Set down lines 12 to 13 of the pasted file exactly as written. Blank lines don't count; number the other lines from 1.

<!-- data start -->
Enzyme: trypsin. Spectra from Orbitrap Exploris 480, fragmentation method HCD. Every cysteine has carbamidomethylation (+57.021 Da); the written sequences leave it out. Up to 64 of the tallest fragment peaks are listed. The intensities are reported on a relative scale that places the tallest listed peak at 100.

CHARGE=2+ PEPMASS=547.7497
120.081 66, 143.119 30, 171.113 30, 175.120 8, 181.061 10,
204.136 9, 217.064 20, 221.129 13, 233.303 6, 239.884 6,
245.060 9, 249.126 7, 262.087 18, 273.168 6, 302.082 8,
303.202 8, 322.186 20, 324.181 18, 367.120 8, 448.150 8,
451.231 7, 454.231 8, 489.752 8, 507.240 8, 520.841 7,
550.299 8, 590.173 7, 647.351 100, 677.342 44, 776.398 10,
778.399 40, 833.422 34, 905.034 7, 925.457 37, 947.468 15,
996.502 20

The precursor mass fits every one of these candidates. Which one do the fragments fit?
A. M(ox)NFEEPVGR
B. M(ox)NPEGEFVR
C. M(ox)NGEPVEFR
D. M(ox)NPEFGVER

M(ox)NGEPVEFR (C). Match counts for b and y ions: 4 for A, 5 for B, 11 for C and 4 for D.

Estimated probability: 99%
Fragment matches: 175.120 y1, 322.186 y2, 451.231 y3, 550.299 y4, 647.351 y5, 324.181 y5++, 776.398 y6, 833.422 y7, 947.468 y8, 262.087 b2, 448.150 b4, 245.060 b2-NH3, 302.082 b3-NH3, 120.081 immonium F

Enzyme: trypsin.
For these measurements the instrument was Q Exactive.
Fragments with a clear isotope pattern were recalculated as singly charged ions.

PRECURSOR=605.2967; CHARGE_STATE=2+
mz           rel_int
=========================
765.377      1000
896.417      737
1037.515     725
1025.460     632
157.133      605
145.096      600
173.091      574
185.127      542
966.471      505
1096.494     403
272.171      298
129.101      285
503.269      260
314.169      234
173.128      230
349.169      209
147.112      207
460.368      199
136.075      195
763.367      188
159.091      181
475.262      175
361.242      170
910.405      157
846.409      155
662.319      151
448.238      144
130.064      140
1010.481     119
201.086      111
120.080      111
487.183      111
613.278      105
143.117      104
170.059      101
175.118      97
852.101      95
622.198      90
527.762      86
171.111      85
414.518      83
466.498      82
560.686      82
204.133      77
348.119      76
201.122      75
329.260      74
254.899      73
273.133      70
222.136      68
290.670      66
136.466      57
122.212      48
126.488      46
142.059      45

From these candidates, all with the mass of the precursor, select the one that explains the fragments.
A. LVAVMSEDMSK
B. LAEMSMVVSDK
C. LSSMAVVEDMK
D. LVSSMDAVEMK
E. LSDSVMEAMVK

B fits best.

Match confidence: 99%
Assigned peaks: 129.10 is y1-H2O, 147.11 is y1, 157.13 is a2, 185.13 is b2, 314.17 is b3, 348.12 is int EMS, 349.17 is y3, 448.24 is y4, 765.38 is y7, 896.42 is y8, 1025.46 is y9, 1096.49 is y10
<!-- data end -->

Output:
A. M(ox)NFEEPVGR
B. M(ox)NPEGEFVR